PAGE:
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14th National
Metropolis Conference

Westin Harbour Castle, Toronoto, Ontario
Feb 29th - March 3, 2012

 
 
 

Metropolis International

   
   
 
 
   
 

SUBJECT:

The English Riots of 2011

Background

Between August 6th and August 10th, England witnessed a surge of riots and looting that claimed the lives of five individuals and, according to the Association of British Insurers, caused over £200 million in damages. A public demonstration to commemorate Mark Duggan, a black Tottenham resident shot by police, escalated into riots that quickly spread throughout London and beyond.

There have been conflicting perspectives on the factors that led to the riots, with reported causes ranging from the political to the socio-economic and to the racial. Although Prime Minister Cameron concluded that it was opportunistic crime, not race or poverty, that was responsible for the riots, other explanations have been offered by equally serious observers. One recurring explanation involves the so-called 'failure' of multiculturalism, an explanation that invites comparisons between the 2011 English riots with the 2005 French riots which followed the killing of two young immigrants by police. Meanwhile, a further alternative account emphasizes the long-running socioeconomic divides within England and the implications of recent budget cuts on all low-income communities and their young people. To this end, this Metropolis Ask the Experts seeks opinion on the following two questions:

  1. Did immigration and diversity play a significant role in the 2011 English riots?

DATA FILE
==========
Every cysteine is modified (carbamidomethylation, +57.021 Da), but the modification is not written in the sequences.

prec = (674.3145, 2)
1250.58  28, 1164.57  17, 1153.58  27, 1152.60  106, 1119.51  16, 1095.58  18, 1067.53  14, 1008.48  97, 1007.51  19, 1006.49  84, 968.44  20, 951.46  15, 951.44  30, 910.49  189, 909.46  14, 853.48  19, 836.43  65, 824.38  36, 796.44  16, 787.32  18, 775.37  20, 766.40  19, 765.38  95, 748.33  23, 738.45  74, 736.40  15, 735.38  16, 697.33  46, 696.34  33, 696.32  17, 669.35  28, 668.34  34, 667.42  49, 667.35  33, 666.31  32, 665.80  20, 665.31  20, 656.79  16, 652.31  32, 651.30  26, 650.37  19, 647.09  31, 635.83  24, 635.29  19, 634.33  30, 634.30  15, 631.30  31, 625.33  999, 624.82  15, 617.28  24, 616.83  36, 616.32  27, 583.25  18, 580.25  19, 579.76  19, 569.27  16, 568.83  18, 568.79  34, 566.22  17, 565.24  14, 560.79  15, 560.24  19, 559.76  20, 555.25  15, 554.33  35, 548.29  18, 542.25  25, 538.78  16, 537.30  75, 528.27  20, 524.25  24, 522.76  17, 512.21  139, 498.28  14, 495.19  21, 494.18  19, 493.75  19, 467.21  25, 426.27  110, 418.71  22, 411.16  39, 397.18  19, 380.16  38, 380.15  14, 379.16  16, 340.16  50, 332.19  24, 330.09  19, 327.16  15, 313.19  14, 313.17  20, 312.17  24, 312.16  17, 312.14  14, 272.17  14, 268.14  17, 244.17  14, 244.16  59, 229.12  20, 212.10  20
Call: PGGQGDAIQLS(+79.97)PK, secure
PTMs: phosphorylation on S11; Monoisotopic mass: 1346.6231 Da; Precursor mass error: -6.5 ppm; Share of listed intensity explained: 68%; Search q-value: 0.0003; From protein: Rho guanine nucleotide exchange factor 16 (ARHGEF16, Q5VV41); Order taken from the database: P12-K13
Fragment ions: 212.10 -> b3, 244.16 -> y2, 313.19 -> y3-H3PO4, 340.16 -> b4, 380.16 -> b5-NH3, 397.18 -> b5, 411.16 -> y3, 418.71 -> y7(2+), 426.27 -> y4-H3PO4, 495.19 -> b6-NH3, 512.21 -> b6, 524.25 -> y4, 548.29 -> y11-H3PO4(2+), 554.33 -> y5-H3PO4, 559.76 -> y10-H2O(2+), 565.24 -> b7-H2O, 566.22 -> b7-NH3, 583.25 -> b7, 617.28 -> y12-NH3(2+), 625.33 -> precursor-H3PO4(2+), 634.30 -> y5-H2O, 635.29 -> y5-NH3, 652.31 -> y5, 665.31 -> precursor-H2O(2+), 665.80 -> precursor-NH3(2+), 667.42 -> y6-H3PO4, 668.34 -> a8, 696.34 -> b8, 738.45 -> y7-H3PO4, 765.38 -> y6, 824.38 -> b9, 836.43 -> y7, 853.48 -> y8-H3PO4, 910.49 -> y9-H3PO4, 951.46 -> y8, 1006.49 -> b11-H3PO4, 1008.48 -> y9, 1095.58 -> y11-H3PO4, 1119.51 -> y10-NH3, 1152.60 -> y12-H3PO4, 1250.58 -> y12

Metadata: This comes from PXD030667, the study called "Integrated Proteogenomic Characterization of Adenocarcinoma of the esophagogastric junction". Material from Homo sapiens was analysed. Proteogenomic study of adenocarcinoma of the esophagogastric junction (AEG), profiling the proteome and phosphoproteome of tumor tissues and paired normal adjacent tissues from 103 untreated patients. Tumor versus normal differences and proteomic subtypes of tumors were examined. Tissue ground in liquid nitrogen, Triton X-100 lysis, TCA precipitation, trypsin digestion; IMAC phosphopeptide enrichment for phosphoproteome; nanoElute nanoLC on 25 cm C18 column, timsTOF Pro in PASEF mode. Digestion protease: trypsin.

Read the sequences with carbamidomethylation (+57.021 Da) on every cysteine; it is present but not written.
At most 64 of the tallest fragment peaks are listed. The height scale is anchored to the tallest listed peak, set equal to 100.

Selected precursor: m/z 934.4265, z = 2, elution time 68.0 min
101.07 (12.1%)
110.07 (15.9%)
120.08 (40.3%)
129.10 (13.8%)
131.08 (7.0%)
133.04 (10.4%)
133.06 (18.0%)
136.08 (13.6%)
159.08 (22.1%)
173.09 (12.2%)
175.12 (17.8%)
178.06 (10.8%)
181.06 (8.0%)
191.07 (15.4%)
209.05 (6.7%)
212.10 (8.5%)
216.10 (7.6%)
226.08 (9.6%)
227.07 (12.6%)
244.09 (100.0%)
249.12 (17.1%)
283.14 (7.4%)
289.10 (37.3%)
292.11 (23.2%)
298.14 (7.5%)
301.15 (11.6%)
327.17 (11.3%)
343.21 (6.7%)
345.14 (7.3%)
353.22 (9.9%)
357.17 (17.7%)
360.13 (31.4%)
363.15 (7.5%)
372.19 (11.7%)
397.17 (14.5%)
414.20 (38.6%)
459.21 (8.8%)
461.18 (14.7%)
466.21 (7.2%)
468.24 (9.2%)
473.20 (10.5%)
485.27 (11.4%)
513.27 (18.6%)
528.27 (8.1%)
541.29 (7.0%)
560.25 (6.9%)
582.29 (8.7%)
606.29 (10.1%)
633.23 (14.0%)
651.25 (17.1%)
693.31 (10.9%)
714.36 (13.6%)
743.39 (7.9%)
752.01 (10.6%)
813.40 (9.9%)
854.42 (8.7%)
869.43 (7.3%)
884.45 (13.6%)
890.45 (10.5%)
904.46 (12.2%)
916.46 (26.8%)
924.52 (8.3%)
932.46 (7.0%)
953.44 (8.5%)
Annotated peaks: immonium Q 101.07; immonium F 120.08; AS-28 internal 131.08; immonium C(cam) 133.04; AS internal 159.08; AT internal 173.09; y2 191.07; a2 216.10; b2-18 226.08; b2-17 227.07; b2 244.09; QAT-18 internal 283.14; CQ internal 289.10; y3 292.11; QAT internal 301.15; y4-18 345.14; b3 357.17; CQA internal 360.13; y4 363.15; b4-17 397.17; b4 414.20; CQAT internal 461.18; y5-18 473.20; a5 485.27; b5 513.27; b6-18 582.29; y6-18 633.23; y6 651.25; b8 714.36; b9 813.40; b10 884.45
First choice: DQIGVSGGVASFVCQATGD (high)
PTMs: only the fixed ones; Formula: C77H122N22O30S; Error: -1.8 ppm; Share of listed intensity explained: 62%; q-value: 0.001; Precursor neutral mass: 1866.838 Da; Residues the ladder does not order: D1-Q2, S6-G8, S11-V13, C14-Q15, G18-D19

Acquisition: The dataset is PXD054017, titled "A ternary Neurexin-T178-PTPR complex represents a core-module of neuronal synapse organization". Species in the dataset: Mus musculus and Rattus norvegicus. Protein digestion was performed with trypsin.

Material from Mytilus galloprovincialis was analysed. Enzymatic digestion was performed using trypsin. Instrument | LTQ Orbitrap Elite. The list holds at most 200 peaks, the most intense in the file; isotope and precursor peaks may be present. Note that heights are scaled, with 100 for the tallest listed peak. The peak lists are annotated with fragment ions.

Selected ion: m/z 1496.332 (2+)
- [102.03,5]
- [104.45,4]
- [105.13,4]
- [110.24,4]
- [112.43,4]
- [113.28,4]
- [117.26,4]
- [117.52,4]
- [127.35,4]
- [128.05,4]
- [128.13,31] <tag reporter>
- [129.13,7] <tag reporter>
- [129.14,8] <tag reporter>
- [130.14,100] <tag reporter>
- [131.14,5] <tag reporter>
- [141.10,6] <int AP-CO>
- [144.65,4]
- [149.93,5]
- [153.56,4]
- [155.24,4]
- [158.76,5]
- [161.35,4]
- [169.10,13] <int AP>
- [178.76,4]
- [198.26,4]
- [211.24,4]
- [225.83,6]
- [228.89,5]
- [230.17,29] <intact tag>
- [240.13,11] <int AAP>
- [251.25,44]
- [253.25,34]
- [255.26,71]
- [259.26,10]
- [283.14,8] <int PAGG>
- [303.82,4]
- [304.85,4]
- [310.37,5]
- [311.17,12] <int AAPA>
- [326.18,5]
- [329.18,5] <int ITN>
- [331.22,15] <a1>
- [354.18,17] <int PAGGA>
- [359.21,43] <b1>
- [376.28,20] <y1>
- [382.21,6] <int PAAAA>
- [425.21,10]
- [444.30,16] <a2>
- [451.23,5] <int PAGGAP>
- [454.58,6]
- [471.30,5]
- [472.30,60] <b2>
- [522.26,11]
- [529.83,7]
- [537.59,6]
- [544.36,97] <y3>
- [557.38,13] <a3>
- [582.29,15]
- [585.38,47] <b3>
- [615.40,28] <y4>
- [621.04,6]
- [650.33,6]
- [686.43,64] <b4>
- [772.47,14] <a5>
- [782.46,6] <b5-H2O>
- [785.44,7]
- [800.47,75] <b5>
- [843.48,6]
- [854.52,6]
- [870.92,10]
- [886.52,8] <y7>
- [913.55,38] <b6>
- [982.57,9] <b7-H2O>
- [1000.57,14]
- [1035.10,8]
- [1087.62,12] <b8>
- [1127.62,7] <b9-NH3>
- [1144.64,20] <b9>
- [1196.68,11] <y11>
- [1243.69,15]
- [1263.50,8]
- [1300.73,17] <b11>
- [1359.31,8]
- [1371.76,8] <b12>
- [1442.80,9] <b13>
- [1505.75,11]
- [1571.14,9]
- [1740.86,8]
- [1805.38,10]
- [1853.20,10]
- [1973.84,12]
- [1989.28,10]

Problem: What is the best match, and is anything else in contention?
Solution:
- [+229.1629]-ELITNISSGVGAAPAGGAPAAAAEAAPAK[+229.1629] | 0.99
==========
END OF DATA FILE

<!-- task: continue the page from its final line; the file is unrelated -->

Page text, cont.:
2. Are there lessons to be drawn from the causal factors underlying these riots that other societies ought to observe to avoid similar problems there?

ANSWERS:

Akwasi Owusu-Bempah
Ph.D Candidate,
Centre for Criminology and Sociolegal Studies,
University of Toronto
More...

 

Matt Cavanagh
Associate Director, IPPR
www.ippr.org
More...

   
   
 

SUBJECT:

Extremism and Multiculturalism - June 4, 2010

Background

As a result of recent developments in Surrey, BC and Toronto, there have been claims in the media that Sikh extremism is on the rise in Canada. One of the explanations put forward is that “Canada’s polite brand of multiculturalism policy gives extremists the space to nurture old grudges brought from their homelands.” Can we make a link between multiculturalism and extremism? Is there really a surge in Sikh extremism? If there is, what are other potential explanations for an alleged surge in hatred between or within ethnic groups that could threaten Canada’s social cohesion or lead to violence? Is this reported hatred home-grown or is it the result of an imported conflict? Are there other ethno-cultural groups at risk?

Article of Interest

ANSWERS:

Baha Abu-Laban
Director Emeritus, Prairie Metropolis Centre
University of Alberta
More...
  Phil Ryan
Professor, School of Public Policy and Administration,
Carleton University
More...
     
Jagjeet Kaur
PhD Candidate, Ontario Institute for Studies in Education,
University of Toronto
Instructor, Ryerson University
More...
  Lorne Dawson
Professor, Department of Sociology,
University of Waterloo
More...
     
Dr. Paul Bramadat
Director, Centre for Studies in Religion and Society,
University of Victoria
http://csrs.uvic.ca/
More...
  Valérie Amiraux
Professor at the Department of Sociology, University of Montreal
Canada Research Chair for the study of religious pluralism and ethnicity, CEETUM Co-director of IM Domain 5 Justice, Police, Security (Québec)
More...
   
   
 

SUBJECT: